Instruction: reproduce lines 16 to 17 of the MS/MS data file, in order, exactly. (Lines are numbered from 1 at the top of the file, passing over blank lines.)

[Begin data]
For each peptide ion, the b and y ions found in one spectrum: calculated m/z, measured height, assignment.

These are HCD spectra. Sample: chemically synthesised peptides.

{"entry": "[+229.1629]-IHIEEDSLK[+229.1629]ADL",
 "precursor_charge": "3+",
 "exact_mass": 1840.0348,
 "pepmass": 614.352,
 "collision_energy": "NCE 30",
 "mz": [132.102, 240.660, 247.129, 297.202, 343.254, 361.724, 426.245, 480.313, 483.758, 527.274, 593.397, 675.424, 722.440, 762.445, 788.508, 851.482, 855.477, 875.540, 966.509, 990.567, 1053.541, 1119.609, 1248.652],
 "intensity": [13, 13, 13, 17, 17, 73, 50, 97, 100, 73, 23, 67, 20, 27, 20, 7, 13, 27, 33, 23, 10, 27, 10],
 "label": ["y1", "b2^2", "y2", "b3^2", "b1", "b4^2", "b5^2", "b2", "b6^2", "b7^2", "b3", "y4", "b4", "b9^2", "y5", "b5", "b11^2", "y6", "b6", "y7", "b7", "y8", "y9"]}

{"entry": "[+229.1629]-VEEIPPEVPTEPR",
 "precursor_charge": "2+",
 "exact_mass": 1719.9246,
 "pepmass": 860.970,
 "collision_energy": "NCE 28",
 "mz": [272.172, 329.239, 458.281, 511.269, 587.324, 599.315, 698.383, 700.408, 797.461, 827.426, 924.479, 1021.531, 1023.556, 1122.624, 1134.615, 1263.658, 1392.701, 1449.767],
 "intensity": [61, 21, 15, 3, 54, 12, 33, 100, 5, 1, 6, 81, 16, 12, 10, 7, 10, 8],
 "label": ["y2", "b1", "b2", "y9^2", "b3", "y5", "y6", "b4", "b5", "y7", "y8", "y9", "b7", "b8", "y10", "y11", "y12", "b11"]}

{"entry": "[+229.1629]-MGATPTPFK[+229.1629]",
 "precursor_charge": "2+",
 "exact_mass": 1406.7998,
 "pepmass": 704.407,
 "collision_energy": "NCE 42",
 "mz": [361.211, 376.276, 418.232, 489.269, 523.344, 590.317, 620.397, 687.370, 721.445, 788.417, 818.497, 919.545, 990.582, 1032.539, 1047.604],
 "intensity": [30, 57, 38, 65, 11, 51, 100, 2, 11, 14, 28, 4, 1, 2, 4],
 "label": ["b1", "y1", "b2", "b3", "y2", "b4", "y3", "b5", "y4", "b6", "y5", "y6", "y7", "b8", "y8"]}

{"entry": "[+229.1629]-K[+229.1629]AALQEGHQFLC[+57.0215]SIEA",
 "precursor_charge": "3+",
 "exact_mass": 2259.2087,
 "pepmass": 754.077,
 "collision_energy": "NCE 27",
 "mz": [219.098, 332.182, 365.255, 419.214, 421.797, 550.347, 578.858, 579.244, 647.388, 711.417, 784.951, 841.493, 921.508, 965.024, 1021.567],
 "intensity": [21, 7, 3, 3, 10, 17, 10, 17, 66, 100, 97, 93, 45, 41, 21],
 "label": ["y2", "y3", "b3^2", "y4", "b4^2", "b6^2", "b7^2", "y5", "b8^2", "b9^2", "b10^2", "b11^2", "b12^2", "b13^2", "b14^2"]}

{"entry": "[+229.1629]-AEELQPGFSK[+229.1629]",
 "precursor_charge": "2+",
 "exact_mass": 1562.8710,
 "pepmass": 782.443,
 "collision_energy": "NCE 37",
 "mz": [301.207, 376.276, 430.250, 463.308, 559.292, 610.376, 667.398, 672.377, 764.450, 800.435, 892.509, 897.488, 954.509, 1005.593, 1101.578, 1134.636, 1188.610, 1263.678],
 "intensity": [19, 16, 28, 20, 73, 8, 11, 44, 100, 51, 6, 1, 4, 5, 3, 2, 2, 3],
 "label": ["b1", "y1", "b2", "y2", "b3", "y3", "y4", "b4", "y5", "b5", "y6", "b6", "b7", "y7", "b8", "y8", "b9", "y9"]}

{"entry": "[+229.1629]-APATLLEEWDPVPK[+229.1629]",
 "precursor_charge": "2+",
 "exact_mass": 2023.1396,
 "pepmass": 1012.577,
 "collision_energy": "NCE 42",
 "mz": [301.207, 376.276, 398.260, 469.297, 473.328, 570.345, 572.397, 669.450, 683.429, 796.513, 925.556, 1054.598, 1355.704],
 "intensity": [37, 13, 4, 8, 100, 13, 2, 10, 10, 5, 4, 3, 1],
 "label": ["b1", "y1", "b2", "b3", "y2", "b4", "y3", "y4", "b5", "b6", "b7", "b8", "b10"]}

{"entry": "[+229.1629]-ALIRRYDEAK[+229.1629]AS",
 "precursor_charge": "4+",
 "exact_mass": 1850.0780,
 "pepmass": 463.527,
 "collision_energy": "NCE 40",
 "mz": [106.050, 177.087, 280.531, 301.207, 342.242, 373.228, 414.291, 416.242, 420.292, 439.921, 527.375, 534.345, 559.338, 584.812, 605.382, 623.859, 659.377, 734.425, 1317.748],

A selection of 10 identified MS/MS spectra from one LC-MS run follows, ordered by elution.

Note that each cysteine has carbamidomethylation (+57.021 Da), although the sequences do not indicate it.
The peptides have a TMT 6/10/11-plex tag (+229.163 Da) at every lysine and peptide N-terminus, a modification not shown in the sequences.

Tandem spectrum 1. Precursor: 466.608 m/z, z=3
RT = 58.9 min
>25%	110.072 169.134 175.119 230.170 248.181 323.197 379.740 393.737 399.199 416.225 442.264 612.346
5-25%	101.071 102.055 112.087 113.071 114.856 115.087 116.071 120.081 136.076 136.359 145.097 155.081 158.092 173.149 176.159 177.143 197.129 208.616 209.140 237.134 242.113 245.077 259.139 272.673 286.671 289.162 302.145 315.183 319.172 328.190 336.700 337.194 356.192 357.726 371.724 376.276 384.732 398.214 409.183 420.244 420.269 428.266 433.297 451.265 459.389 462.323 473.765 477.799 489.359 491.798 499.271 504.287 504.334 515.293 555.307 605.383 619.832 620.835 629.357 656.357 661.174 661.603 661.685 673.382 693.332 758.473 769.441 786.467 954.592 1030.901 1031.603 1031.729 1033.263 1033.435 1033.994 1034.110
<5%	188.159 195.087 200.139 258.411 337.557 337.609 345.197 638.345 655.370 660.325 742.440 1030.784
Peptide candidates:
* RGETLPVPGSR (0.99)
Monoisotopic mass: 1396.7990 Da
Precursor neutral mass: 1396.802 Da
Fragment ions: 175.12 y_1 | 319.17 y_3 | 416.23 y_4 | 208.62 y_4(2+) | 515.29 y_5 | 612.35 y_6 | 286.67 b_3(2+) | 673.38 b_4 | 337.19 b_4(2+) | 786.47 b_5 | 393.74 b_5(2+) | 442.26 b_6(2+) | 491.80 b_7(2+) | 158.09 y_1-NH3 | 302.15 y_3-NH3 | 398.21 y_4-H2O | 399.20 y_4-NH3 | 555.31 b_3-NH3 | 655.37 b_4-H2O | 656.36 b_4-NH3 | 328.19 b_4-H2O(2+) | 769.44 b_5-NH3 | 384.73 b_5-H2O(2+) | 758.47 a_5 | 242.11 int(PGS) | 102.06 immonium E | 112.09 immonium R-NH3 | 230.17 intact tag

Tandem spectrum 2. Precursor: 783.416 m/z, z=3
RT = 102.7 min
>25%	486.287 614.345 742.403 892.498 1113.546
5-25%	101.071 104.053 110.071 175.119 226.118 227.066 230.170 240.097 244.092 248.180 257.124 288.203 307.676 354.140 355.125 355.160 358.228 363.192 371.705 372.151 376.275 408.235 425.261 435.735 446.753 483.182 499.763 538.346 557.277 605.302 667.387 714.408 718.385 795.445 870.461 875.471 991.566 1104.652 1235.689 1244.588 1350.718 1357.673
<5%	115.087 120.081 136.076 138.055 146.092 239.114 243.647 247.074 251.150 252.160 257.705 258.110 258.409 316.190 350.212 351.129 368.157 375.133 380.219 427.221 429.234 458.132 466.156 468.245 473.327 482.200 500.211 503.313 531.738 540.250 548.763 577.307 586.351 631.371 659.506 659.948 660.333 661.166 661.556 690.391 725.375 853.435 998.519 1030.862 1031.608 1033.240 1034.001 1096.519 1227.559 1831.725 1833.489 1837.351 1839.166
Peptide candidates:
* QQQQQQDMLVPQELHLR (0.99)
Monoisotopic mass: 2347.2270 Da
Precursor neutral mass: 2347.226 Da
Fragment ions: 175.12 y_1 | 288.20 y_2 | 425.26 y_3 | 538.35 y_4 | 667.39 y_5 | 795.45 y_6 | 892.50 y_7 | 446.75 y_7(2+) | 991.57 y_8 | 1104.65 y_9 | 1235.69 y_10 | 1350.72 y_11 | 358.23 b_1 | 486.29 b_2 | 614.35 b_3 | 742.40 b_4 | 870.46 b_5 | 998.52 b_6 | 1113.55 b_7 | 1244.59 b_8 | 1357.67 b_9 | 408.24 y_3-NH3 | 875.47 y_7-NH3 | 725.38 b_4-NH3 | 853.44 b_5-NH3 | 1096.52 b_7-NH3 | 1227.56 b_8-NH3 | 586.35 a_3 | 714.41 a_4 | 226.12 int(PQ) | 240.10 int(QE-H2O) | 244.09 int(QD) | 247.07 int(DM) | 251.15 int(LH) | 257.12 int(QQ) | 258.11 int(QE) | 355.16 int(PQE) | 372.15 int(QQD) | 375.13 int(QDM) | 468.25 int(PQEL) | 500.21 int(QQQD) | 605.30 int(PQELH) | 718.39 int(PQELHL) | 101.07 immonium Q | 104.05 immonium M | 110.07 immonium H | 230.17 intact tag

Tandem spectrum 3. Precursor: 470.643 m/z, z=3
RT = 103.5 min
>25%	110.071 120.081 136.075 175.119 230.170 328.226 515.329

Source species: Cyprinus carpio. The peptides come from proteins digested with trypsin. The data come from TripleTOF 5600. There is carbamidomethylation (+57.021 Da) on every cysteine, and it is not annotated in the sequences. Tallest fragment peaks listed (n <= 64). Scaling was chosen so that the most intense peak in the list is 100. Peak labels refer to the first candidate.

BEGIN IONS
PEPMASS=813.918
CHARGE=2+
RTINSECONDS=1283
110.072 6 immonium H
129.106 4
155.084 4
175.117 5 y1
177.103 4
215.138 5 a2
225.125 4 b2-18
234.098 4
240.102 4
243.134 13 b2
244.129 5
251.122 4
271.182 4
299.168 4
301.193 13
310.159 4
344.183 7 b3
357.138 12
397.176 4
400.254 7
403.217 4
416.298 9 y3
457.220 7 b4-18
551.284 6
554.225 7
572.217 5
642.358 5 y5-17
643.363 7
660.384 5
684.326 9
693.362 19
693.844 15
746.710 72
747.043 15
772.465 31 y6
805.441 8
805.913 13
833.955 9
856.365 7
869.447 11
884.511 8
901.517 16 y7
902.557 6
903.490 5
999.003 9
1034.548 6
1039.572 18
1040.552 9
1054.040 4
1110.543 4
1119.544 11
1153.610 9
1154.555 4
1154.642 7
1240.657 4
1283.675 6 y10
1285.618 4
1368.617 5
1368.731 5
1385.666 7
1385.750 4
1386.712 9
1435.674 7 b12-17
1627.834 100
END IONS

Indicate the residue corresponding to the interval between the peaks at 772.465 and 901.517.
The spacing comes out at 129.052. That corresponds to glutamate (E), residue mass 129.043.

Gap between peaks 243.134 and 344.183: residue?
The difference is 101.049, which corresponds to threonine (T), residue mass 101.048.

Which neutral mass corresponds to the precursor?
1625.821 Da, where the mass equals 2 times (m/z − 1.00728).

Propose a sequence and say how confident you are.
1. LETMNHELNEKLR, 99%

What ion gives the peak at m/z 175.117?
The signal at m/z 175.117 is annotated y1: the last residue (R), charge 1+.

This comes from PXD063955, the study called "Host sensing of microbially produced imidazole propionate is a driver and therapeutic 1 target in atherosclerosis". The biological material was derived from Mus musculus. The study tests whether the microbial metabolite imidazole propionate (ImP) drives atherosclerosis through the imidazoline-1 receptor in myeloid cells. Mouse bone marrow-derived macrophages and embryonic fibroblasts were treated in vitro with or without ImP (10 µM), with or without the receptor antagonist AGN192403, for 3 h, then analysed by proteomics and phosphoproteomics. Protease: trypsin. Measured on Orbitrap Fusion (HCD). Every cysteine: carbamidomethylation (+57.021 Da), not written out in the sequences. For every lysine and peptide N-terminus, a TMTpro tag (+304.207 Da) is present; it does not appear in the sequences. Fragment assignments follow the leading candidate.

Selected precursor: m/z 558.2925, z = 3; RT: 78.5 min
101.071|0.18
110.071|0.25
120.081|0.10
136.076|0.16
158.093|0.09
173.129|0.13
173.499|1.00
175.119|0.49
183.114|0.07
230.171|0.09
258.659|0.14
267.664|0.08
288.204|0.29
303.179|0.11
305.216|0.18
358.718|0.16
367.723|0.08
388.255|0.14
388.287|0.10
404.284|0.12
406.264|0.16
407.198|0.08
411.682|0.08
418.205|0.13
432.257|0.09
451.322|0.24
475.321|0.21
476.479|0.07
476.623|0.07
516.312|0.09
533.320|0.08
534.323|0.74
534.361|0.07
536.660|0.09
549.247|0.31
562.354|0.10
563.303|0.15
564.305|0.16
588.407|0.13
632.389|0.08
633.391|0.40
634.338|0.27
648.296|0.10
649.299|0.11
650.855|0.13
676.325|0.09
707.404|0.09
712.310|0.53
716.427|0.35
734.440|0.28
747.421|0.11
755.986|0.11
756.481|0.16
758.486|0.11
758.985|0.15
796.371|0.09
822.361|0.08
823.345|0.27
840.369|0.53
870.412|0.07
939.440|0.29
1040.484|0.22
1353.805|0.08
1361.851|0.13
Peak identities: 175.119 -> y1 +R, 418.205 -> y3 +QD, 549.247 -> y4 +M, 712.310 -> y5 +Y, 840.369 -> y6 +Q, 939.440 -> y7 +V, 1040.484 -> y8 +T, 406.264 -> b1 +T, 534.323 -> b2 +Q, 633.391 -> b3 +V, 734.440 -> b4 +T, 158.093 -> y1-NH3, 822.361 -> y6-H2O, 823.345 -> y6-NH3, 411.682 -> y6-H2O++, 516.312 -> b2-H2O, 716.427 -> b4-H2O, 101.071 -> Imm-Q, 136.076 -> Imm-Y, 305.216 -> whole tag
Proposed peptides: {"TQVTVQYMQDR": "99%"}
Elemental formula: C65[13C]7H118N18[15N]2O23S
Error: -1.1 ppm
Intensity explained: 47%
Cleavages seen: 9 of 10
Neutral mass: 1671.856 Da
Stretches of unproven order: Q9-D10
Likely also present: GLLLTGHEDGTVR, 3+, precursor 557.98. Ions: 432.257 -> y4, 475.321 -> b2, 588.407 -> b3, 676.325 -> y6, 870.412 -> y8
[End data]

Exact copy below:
 "mz": [272.172, 329.239, 458.281, 511.269, 587.324, 599.315, 698.383, 700.408, 797.461, 827.426, 924.479, 1021.531, 1023.556, 1122.624, 1134.615, 1263.658, 1392.701, 1449.767],
 "intensity": [61, 21, 15, 3, 54, 12, 33, 100, 5, 1, 6, 81, 16, 12, 10, 7, 10, 8],